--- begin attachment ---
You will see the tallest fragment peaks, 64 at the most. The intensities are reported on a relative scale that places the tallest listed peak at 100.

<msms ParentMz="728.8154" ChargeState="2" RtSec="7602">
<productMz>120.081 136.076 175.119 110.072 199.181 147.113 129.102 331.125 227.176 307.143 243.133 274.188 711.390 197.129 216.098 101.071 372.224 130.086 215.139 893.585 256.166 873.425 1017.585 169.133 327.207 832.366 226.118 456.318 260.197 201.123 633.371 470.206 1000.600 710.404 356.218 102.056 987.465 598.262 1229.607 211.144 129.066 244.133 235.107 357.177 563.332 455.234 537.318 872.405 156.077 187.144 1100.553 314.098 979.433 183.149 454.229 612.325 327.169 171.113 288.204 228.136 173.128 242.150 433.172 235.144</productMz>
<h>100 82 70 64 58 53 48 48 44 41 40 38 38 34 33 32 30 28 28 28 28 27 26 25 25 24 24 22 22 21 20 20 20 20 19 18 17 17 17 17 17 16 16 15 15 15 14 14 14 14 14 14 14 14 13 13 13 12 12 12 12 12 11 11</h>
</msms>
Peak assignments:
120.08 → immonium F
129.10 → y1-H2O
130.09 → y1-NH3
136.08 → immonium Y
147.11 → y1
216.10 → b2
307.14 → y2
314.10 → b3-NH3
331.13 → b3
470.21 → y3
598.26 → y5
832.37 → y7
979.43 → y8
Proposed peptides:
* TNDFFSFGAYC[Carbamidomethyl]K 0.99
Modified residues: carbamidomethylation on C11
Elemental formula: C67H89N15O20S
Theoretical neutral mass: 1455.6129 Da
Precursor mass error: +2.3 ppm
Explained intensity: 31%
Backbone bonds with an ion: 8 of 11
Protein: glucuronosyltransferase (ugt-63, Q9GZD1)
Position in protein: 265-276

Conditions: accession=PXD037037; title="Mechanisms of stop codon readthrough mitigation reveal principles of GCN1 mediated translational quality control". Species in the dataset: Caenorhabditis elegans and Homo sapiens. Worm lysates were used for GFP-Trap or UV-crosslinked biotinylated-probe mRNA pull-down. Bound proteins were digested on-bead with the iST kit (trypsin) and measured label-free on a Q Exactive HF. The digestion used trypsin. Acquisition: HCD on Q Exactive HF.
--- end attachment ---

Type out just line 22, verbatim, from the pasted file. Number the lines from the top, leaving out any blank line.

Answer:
Modified residues: carbamidomethylation on C11